In this ever changing world that we live in and the fast paced technology driven lifestyle that we cope with, along with the post covid ( if we may call it so already) impact that we all are grappling with, we still resist to put our faith in the wisdom that our ancestors offered and passed on to us. Some of this wisdom is still found in the indian kitchen, or maybe suggested by our grandmothers from time to time. Some of it is reviving more in the west, than in the east. And some of it is practiced by the lineage of students and masters that follow the ‘Guru- shishya parampara’, i.e tradition, even today. All in all, this is a treasure of humankind and leads us to the path of self discovery and enlightenment.
Modern science has gone far, but not far enough to catch pace with the ancient knowledge and sciences of life. Here, I talk about the age old science of ayurveda and more. And how, yet some other practices are intertwined with ayurveda, using it as the foundation for all that is and have been known to us since eons, but have only come to light now.
‘Ayur’ means life and ‘Veda’ means science. Ayurveda is a science of life that has existed since the pre buddhist era. It is a part of the Atharvaveda, one of the four ‘Vedas’, the religious texts of ancient India.
It is an ancient medical science that has manifold practices. Most importantly, it visualises the life of an individual as a complex of the body, mind and spirit, and health to be a balance amongst them.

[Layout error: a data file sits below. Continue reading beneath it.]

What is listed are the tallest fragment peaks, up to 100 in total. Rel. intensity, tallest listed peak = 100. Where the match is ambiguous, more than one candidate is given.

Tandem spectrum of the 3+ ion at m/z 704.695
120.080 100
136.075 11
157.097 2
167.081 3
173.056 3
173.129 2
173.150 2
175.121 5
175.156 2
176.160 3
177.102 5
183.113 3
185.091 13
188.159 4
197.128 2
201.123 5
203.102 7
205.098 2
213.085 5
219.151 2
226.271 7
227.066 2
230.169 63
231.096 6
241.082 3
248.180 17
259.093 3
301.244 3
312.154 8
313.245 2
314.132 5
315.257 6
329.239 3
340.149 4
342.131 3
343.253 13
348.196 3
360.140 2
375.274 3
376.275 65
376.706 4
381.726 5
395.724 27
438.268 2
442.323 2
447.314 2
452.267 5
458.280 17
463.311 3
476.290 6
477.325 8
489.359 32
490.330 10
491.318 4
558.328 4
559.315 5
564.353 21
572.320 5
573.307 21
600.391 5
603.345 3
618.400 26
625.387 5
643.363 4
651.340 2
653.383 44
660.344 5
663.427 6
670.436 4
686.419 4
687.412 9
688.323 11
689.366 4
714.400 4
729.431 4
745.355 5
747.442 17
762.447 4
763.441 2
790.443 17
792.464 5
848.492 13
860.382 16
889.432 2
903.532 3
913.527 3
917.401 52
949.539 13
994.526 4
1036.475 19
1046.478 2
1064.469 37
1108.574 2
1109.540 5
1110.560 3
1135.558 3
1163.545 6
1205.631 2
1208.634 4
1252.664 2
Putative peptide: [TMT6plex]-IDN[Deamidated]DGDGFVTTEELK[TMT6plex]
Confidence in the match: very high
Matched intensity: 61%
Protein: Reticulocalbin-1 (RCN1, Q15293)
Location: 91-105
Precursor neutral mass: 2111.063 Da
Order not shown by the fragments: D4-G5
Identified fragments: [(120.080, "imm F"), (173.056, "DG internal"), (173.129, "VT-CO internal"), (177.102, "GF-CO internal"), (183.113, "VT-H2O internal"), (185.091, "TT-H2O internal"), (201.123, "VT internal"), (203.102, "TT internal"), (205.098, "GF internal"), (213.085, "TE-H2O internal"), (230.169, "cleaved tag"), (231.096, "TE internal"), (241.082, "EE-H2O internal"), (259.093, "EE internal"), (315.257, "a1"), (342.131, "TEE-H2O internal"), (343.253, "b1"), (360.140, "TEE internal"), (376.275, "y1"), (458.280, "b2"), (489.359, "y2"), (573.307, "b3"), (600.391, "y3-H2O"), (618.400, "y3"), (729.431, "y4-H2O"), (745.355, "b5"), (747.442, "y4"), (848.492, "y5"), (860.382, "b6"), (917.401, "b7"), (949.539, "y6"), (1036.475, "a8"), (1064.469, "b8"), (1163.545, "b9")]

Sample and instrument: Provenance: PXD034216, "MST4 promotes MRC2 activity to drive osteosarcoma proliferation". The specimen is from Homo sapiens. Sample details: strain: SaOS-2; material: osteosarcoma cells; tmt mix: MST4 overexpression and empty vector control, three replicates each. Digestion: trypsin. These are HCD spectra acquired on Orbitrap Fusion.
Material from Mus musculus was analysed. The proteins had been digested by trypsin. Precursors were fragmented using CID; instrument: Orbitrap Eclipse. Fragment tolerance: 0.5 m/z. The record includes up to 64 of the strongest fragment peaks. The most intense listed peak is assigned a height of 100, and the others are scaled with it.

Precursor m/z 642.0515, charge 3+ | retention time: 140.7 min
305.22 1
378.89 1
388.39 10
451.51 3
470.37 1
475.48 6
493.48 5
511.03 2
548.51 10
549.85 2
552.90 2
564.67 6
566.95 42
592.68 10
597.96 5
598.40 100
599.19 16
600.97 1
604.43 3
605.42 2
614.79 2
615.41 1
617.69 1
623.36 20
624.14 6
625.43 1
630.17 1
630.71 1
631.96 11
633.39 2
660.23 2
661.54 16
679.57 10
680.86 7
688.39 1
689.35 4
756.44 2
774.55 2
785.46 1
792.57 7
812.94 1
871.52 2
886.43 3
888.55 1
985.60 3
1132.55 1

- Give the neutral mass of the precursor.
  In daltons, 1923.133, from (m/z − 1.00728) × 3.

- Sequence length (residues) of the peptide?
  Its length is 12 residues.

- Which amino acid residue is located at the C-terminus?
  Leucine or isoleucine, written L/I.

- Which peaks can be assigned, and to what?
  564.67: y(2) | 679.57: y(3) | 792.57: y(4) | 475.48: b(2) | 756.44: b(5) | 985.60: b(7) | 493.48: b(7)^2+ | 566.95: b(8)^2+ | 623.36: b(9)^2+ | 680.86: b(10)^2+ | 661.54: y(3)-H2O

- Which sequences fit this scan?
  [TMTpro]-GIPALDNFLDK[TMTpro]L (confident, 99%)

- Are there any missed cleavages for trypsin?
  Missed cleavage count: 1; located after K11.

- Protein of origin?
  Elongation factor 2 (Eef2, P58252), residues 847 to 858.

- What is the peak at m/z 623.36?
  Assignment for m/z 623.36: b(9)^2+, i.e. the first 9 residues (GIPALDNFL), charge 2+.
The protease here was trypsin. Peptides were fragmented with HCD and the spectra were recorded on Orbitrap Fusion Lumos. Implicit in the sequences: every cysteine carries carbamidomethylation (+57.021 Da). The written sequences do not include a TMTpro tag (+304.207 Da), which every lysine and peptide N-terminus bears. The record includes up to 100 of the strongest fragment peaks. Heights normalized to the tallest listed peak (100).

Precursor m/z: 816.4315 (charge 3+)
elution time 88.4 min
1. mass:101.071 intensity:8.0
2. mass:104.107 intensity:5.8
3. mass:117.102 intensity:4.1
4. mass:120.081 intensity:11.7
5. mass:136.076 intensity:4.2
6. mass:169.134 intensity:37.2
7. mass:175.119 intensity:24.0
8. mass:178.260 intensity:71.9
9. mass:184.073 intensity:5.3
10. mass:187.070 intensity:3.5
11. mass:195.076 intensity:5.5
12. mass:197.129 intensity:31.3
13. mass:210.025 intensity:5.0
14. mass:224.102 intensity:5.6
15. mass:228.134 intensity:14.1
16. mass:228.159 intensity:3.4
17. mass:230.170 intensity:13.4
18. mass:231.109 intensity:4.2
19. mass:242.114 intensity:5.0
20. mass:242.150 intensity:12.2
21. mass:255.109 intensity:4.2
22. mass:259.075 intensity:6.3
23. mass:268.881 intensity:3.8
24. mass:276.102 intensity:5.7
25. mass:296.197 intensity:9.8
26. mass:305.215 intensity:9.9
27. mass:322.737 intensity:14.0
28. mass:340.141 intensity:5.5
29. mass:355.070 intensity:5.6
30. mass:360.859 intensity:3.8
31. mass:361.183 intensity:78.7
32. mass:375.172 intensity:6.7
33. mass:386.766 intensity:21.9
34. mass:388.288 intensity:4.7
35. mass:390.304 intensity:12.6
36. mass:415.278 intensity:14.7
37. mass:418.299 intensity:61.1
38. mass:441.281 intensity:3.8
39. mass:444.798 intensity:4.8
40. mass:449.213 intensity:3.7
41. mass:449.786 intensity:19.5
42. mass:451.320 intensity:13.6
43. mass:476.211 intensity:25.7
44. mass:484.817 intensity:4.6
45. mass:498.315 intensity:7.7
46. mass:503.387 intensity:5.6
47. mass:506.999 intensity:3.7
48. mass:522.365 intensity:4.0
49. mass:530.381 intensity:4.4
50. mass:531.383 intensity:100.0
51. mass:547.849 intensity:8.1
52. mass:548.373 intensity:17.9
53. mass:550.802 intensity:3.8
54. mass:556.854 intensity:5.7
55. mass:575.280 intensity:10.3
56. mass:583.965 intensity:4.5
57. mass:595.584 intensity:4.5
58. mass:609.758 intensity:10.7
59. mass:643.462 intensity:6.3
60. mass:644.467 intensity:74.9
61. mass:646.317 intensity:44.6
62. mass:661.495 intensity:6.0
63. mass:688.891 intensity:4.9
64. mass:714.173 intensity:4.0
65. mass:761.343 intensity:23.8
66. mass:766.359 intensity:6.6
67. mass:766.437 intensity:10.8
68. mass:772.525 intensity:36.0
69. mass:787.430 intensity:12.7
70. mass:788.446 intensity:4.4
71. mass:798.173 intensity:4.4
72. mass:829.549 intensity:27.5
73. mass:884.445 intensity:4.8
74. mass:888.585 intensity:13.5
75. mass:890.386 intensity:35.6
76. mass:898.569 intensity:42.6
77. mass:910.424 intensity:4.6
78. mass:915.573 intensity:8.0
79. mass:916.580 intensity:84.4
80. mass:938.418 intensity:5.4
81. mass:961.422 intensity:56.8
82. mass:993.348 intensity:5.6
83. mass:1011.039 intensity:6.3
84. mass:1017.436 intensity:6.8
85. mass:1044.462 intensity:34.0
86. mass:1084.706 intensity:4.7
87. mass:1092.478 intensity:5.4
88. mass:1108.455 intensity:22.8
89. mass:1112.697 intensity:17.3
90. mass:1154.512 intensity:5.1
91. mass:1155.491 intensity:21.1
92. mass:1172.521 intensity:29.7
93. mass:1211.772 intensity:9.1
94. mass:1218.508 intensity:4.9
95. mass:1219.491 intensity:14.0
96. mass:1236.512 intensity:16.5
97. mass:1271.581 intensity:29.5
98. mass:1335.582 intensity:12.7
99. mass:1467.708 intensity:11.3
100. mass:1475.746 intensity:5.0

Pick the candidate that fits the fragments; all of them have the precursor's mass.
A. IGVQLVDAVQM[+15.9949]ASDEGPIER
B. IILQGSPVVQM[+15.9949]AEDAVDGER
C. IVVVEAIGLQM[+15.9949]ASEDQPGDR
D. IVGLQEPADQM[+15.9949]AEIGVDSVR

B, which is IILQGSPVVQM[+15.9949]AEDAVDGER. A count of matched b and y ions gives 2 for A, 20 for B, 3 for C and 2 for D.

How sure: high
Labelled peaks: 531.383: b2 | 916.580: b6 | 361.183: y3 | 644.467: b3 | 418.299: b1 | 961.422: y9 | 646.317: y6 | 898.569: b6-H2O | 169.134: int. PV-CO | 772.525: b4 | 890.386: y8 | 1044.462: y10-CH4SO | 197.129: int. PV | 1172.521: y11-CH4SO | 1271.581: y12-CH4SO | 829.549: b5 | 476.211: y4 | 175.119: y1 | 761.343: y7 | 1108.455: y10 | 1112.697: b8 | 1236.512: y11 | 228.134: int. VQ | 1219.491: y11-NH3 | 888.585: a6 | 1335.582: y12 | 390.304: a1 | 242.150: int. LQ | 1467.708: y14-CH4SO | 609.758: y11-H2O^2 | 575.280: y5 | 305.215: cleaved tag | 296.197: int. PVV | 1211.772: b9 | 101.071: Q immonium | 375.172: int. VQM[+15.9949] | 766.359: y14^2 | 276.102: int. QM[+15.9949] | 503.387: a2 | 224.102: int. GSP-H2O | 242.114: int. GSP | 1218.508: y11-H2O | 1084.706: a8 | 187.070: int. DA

Ayurveda lays emphasis on the maintenance of health & prevention of diseases through prescribed practices such as :
Dinacharya—a healthy daily routine, where optimum guidelines are laid down to follow a healthy daily routine,
Ritucharya—seasonal regime that talks about what changes to bring about in our diet, routines and lifestyle to cope with seasonal change,
Panchkarma—biopurification methods to help eliminate toxins from the body inside out, and induce relaxation.
Rasayana—rejuvenation therapies to boost immunity and develop healthy body tissues using herbal remedies.
Achar rasayana—is also a part of rasayana therapy that lays stress on code of conduct and behaviour to help with psychosomatic diseases.
The term ‘Psychosomatic’ implies the connection of the body and the mind. Most of the health issues and lifestyle related disorders are a result of psychosomatic disturbances. This is not a modern science concept. The understanding of the same has existed in Ayurveda since ancient times. Yoga, which means the ‘union’ of the body and mind, is a somatic practice that has existed in Ayurveda since long. Yoga and other Ayurvedic practices and treatments help treat psychosomatic disorders.
Applying ayurvedic principles and wisdom in our daily living makes us more aware of our body, mind and soul and empowers us to tap into our own hidden potential and the highest creative potential of our life.